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View Full Version : International developmental opportunities: why is Skate CAN not using them?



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fan
04-01-2011, 08:31 PM
I've just noticed that the Triglav Trophy and the Gardena spring trophy are taking place in the next couple of weeks. The US has already announced their teams. Skate Canada used to participate in these developmental events, but has not for a while. It seems to me that the best competitive model to develop champions is to compete early and compete often. Is it purely for financial reasons that Skate Can no longer sends athletes?

Annes
04-04-2011, 02:31 PM
I'm bumping this; I want to know the answer, too!

Jenifer
04-04-2011, 05:37 PM
I can't quote you a source on this, but I think I remember reading previously that US skaters must pay their own way if they want to participate in these developmental competitions (maybe Sylvia can confirm or deny this?). Perhaps Skate Canada has the same rule and no Canadian skaters have volunteered to foot their own bills?

Sylvia
04-04-2011, 06:09 PM
7 USA singles skaters (all making their international debut) and their coaches were sent to Gardena Spring Trophy in Italy this past week and, AFAIK, all of their travel/hotel expenses were covered by USFS. Except for one skater, 6 will be JGP age-eligible next season, and so the purpose of these spring developmental assignments is to have them gain their first international experience in preparation for possible JGPs/other assignments in the future.

ETA: A few invited US singles skaters did pay their own way to compete at Triglav Trophy in April 2008 -- before then, USFS had covered expenses for this competition like they are still doing with Gardena. Challenge Cup in The Hague debuted in March 2007 and has been also been used by USFS as a developmental international (expenses paid), but the comp. was cancelled this year.

Dragonlady
04-04-2011, 07:06 PM
Canada stopped sending skaters to these events after David Dore resigned from Skate Canada. I'm told it's a money issue. I wish we would use every opportunity we have to get these kids international experience, especially since the North American Challenge Series, which was the only other place where kids at the Novice or just-up-from-Novice Juniors could get their first international opportunity, was cancelled a few years ago.

Now the kids start with JGP events.

Jenifer
04-04-2011, 07:08 PM
Thanks for the clarification.

barbk
04-04-2011, 08:41 PM
If money is tight, couldn't these kids get a similar experience by going to some of the larger club competitions in Canada or the US? I'm not sure that the overall competition level of the Gardena Spring Trophy at the junior level is that much higher than might be found at some of the summer comps, and the cost would likely be tremendously lower. It is one thing when Skate Canada chooses not to fill all the JGP slots it has available, but I can see making a decision that these spring developmentals in Europe aren't worth the bucks.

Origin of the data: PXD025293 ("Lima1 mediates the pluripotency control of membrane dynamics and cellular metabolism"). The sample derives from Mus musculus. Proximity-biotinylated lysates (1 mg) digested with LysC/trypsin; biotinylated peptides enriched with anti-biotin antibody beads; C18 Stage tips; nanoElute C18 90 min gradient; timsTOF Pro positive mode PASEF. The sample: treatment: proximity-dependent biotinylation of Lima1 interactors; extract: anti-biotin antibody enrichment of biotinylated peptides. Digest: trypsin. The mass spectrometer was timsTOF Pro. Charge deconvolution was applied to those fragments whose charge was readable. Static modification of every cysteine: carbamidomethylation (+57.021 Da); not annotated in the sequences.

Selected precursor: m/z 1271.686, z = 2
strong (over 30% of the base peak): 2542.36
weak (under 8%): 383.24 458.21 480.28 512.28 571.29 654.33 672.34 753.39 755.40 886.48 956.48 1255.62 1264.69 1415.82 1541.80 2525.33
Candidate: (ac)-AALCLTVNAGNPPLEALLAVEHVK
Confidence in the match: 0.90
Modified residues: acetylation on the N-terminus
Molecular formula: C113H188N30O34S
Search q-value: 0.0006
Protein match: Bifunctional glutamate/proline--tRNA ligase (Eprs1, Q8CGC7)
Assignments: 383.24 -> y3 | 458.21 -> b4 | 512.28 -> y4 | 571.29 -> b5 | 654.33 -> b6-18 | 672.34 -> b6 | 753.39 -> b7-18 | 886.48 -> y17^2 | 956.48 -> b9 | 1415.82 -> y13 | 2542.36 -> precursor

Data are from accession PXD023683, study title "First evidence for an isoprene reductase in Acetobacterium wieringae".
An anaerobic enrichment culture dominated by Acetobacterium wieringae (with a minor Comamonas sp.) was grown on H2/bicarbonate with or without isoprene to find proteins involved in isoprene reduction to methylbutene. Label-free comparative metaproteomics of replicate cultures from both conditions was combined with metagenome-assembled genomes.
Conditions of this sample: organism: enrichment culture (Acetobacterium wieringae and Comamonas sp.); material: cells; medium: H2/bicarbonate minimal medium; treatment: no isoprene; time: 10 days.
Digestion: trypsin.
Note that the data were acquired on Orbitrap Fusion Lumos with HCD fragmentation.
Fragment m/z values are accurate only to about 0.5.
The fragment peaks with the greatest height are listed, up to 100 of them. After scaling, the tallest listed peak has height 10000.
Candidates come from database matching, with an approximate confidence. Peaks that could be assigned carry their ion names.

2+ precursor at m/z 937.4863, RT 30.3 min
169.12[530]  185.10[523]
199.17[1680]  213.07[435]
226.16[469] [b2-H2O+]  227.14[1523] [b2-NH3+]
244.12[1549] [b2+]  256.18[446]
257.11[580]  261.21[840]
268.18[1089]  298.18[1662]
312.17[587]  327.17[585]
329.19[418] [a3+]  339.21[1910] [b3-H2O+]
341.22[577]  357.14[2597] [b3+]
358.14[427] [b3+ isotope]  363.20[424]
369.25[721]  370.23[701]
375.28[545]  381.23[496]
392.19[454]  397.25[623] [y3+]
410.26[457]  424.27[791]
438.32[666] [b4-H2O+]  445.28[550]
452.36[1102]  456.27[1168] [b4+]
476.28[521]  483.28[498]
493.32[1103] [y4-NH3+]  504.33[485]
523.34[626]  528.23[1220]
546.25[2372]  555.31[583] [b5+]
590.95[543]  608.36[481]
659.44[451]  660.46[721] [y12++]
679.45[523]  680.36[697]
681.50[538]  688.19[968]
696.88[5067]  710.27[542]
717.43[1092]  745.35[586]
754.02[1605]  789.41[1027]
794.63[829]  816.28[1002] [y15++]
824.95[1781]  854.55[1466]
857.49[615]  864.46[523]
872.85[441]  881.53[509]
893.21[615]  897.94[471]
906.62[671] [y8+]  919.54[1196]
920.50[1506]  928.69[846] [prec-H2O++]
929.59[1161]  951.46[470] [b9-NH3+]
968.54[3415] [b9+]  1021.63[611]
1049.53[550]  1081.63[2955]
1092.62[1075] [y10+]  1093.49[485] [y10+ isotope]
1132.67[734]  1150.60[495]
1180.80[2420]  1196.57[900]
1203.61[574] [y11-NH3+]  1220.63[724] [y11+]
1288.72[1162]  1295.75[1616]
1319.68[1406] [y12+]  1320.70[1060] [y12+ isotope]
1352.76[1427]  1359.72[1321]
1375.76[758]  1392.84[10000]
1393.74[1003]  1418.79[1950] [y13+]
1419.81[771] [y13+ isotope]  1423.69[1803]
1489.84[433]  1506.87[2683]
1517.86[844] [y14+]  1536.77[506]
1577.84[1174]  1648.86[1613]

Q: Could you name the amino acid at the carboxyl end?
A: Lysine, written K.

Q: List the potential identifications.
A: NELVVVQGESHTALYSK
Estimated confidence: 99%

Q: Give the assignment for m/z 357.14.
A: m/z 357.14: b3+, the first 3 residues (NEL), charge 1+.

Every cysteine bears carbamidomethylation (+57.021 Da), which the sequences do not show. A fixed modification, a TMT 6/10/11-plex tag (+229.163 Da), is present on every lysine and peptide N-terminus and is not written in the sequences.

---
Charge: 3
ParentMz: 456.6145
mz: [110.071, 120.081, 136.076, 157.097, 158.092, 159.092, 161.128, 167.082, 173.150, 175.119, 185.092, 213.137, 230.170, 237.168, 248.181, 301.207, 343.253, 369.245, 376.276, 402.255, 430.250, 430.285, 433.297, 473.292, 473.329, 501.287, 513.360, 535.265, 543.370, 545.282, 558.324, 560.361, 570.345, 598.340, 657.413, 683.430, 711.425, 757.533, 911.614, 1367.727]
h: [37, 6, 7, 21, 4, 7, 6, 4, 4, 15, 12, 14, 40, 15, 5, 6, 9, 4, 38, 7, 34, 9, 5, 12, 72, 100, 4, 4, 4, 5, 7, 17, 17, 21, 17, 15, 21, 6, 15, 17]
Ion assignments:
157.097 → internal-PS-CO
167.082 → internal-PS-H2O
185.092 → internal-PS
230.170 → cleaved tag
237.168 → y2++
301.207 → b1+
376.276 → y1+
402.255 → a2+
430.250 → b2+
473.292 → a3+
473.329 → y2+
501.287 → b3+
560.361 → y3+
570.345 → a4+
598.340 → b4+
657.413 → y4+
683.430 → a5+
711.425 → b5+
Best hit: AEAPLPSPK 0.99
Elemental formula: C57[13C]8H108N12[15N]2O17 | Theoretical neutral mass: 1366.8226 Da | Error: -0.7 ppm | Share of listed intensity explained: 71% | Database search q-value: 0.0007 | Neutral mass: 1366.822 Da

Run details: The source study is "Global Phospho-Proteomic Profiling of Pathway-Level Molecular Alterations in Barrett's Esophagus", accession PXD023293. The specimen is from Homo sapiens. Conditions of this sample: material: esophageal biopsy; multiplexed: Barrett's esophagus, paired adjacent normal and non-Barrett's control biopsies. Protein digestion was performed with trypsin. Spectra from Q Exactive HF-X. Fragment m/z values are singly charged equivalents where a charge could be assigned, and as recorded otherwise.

Polymer Bob
04-04-2011, 08:53 PM
One thing I have noticed is that some of the American summer competitions have quite an international flavor to them. It's like they are unofficial ISU events. They attract skaters from Canada, Europe, Asia, all over.

Dragonlady
04-05-2011, 04:37 PM
One thing I have noticed is that some of the American summer competitions have quite an international flavor to them. It's like they are unofficial ISU events. They attract skaters from Canada, Europe, Asia, all over.

The international nature of summer competitions in both Canada and the US is due to the summer programs offered at top training centres across North America. Skaters come from around the world to these training centres in the summer and, at the end of the summer, compete in the summer comps.

As well, the USFSA and Skate Canada use summer competition results in order to help determine JGP and senior B international assignments. Since the cancellation of the North American Challenge Skate events, the US and Canadian federations have an arrangement whereby a skaters' results in certain of these summer events in either country may be used for this purpose.

That said, the summer competitions are nothing like an international ISU competition and it is a huge mistake to think otherwise. The skaters are not there representing their countries, and the atmosphere and expectations are completely different. Summer competitions are about trying out your new programs in a competition setting and getting judge feedback.

Annes
08-12-2011, 05:49 PM
In the K&C Canadian summer competitions thread, we were musing about the negative implications of SC's really challenging criteria for international competition eligibility plus the general trend of SC not using all of its 'slots'.

I am wondering whether there is any way to express concerns about this, since these policies will come back to haunt the sport in a few years. Can anyone think of a sports journalist who might write a column in this if emailed about it, perhaps in the context of the post-Vancouver Olympics sport scene? Or does anyone have other ideas?

Sylvia
08-12-2011, 05:52 PM
For context, from the Skate Canada web site: